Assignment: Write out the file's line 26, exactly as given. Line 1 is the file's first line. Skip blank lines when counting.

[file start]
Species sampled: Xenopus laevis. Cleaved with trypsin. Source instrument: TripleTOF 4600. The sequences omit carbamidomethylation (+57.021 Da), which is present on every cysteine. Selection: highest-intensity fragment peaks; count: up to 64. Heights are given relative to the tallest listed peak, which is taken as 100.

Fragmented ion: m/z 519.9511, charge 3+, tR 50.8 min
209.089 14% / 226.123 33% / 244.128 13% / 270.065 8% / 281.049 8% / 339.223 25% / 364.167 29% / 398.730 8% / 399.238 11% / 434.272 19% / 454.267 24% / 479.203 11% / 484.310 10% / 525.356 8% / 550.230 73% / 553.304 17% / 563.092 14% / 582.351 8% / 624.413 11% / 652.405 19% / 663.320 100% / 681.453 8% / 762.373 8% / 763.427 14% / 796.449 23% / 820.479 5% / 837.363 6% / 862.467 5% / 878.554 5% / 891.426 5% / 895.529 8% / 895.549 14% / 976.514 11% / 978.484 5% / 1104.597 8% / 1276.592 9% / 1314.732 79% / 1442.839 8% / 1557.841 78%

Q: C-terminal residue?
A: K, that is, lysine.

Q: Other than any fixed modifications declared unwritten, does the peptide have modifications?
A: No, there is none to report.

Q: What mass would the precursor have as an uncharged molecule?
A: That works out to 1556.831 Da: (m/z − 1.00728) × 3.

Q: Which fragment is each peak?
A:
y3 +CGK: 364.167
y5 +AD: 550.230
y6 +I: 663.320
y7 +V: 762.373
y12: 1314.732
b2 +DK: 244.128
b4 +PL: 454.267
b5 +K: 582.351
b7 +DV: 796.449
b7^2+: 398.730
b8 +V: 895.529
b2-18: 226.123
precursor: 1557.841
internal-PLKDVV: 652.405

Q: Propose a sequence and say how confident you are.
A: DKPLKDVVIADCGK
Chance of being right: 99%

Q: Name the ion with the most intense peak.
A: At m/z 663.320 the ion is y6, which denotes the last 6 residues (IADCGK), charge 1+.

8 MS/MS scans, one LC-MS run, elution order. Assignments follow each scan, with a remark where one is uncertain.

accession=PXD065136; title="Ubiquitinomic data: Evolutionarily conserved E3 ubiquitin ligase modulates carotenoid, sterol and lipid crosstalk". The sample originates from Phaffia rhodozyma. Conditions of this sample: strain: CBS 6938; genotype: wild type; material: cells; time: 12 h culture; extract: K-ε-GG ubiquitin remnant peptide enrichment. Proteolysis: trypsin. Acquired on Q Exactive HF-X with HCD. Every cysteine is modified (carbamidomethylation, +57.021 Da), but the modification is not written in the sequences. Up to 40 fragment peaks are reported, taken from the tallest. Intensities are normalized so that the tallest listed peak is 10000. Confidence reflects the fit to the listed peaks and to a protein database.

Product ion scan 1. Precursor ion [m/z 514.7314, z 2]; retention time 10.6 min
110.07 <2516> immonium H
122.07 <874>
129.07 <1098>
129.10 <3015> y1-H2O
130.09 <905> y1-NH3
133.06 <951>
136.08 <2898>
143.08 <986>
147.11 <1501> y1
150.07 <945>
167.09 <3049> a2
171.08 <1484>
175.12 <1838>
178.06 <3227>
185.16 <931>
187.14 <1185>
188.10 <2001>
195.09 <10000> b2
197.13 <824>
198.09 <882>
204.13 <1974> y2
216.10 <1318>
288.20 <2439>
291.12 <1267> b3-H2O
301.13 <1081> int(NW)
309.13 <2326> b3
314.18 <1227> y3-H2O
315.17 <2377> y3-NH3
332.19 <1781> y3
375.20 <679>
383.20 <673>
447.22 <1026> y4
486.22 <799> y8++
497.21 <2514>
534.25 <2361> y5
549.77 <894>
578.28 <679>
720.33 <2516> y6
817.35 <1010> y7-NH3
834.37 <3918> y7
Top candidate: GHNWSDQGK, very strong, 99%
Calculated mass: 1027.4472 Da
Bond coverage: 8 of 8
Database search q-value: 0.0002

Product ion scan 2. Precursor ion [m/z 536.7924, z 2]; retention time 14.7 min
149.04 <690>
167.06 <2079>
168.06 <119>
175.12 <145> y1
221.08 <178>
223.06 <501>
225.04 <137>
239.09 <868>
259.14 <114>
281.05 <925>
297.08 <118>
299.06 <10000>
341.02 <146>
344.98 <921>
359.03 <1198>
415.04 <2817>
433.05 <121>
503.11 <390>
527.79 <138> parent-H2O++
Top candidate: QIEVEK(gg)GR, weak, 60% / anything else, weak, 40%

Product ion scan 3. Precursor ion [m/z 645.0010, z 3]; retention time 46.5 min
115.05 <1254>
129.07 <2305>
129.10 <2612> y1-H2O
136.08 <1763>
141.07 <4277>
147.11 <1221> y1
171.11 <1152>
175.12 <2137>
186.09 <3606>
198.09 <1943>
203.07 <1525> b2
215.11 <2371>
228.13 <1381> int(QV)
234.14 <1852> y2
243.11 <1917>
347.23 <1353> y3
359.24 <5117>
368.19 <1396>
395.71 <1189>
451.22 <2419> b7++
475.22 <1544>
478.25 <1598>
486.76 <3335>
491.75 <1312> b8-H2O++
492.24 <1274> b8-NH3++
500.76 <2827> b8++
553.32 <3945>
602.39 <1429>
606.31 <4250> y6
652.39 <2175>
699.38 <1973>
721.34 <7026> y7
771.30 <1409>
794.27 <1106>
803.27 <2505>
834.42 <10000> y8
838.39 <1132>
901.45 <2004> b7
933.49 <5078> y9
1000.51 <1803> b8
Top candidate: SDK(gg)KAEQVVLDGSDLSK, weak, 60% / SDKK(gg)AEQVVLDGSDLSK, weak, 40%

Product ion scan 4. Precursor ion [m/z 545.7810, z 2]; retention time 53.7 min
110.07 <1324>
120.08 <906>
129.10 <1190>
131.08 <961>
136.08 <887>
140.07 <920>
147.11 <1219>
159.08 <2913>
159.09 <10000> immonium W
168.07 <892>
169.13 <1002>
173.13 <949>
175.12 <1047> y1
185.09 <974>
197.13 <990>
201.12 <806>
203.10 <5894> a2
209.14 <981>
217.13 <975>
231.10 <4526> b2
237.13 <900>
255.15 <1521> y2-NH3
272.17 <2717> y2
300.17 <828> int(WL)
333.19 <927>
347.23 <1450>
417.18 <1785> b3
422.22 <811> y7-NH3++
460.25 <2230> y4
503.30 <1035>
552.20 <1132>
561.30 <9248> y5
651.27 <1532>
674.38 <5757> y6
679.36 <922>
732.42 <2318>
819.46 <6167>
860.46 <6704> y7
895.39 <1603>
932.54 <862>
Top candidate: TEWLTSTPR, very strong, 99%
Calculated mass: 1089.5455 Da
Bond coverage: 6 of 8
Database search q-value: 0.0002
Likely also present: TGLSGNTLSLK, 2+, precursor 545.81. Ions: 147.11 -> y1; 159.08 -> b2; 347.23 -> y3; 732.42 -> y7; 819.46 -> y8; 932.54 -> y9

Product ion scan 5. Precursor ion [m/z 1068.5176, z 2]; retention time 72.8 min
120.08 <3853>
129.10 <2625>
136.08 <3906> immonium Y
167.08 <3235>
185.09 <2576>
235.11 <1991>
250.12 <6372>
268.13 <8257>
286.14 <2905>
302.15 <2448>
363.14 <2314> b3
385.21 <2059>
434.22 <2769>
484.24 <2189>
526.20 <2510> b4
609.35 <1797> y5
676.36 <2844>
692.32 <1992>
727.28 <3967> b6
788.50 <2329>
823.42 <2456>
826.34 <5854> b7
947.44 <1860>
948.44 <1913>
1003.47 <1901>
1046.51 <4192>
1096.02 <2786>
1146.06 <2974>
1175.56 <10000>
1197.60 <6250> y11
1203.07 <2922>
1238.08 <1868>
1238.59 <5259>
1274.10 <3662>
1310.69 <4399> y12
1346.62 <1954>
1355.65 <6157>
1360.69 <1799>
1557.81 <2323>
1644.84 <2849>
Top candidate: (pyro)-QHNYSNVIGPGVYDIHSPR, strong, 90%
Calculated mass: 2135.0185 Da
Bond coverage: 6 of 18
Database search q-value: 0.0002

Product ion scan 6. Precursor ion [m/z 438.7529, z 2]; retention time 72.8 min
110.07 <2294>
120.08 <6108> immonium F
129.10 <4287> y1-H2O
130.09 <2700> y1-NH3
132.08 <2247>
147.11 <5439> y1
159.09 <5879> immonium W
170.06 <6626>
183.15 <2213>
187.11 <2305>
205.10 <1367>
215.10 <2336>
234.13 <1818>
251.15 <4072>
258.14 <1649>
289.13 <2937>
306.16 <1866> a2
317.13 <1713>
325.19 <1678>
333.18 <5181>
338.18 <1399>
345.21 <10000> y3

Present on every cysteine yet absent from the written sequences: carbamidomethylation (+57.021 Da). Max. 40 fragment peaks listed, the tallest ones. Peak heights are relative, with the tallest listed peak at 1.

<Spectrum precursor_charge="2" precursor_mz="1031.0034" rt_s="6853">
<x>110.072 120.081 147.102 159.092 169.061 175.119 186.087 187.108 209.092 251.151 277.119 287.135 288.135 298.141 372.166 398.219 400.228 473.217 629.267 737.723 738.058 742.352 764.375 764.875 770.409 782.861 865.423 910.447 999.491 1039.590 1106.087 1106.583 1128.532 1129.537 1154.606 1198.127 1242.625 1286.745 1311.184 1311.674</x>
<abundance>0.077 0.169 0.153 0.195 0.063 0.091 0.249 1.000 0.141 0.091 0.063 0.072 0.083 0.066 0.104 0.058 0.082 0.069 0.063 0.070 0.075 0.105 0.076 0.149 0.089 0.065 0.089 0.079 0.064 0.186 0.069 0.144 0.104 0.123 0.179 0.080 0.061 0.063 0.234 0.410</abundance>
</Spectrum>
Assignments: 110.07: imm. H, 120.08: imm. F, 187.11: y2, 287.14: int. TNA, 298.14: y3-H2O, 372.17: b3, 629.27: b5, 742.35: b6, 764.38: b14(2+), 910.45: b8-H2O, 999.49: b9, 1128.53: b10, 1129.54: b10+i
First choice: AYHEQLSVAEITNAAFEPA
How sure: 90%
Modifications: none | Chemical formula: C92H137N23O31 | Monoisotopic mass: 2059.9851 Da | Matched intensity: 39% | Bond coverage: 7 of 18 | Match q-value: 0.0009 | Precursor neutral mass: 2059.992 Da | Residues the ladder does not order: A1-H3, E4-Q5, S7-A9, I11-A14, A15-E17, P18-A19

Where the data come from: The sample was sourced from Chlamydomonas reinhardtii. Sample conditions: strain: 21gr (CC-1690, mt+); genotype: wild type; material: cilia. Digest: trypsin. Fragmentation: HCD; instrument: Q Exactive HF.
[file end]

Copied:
Q: Propose a sequence and say how confident you are.